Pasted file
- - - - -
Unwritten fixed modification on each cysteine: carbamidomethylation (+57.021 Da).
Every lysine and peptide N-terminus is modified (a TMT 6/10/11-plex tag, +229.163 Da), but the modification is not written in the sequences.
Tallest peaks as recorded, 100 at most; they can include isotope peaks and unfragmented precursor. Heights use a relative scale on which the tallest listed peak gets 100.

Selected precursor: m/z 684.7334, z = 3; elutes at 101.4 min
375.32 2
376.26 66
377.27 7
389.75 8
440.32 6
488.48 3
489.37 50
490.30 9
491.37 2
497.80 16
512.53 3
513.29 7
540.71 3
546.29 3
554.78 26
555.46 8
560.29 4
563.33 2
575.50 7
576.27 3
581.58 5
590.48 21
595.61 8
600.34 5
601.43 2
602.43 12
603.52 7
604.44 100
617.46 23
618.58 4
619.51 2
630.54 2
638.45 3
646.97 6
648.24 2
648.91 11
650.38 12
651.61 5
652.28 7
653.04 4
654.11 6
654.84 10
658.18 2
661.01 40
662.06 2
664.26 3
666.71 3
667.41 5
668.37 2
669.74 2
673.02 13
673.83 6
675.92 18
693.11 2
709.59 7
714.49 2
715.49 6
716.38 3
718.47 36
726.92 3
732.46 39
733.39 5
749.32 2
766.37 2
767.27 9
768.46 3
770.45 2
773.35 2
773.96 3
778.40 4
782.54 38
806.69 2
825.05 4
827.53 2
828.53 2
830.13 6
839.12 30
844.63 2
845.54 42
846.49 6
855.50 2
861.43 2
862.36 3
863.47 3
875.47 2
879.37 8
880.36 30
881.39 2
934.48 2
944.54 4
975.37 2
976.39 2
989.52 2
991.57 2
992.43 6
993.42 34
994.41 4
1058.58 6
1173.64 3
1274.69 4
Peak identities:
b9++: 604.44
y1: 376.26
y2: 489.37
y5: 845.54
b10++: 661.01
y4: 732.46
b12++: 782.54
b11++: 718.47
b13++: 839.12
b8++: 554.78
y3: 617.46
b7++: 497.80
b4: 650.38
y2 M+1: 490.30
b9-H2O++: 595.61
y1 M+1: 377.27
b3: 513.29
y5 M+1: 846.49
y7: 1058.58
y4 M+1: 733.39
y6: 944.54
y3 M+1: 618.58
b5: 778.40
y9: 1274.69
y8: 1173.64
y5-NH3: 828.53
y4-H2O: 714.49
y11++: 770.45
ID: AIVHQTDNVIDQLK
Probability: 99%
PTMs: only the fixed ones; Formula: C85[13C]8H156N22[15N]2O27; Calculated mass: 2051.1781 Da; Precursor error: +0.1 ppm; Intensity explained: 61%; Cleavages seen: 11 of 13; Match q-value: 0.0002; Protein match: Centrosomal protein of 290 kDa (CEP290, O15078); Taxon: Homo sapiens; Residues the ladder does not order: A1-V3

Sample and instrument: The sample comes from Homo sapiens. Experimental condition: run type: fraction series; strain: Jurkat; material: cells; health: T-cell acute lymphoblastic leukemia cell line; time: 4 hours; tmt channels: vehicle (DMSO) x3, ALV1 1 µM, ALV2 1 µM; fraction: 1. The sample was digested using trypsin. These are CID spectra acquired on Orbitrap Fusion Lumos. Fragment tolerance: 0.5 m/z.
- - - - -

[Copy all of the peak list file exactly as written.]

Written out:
Unwritten fixed modification on each cysteine: carbamidomethylation (+57.021 Da).
Every lysine and peptide N-terminus is modified (a TMT 6/10/11-plex tag, +229.163 Da), but the modification is not written in the sequences.
Tallest peaks as recorded, 100 at most; they can include isotope peaks and unfragmented precursor. Heights use a relative scale on which the tallest listed peak gets 100.

Selected precursor: m/z 684.7334, z = 3; elutes at 101.4 min
375.32 2
376.26 66
377.27 7
389.75 8
440.32 6
488.48 3
489.37 50
490.30 9
491.37 2
497.80 16
512.53 3
513.29 7
540.71 3
546.29 3
554.78 26
555.46 8
560.29 4
563.33 2
575.50 7
576.27 3
581.58 5
590.48 21
595.61 8
600.34 5
601.43 2
602.43 12
603.52 7
604.44 100
617.46 23
618.58 4
619.51 2
630.54 2
638.45 3
646.97 6
648.24 2
648.91 11
650.38 12
651.61 5
652.28 7
653.04 4
654.11 6
654.84 10
658.18 2
661.01 40
662.06 2
664.26 3
666.71 3
667.41 5
668.37 2
669.74 2
673.02 13
673.83 6
675.92 18
693.11 2
709.59 7
714.49 2
715.49 6
716.38 3
718.47 36
726.92 3
732.46 39
733.39 5
749.32 2
766.37 2
767.27 9
768.46 3
770.45 2
773.35 2
773.96 3
778.40 4
782.54 38
806.69 2
825.05 4
827.53 2
828.53 2
830.13 6
839.12 30
844.63 2
845.54 42
846.49 6
855.50 2
861.43 2
862.36 3
863.47 3
875.47 2
879.37 8
880.36 30
881.39 2
934.48 2
944.54 4
975.37 2
976.39 2
989.52 2
991.57 2
992.43 6
993.42 34
994.41 4
1058.58 6
1173.64 3
1274.69 4
Peak identities:
b9++: 604.44
y1: 376.26
y2: 489.37
y5: 845.54
b10++: 661.01
y4: 732.46
b12++: 782.54
b11++: 718.47
b13++: 839.12
b8++: 554.78
y3: 617.46
b7++: 497.80
b4: 650.38
y2 M+1: 490.30
b9-H2O++: 595.61
y1 M+1: 377.27
b3: 513.29
y5 M+1: 846.49
y7: 1058.58
y4 M+1: 733.39
y6: 944.54
y3 M+1: 618.58
b5: 778.40
y9: 1274.69
y8: 1173.64
y5-NH3: 828.53
y4-H2O: 714.49
y11++: 770.45
ID: AIVHQTDNVIDQLK
Probability: 99%
PTMs: only the fixed ones; Formula: C85[13C]8H156N22[15N]2O27; Calculated mass: 2051.1781 Da; Precursor error: +0.1 ppm; Intensity explained: 61%; Cleavages seen: 11 of 13; Match q-value: 0.0002; Protein match: Centrosomal protein of 290 kDa (CEP290, O15078); Taxon: Homo sapiens; Residues the ladder does not order: A1-V3

Sample and instrument: The sample comes from Homo sapiens. Experimental condition: run type: fraction series; strain: Jurkat; material: cells; health: T-cell acute lymphoblastic leukemia cell line; time: 4 hours; tmt channels: vehicle (DMSO) x3, ALV1 1 µM, ALV2 1 µM; fraction: 1. The sample was digested using trypsin. These are CID spectra acquired on Orbitrap Fusion Lumos. Fragment tolerance: 0.5 m/z.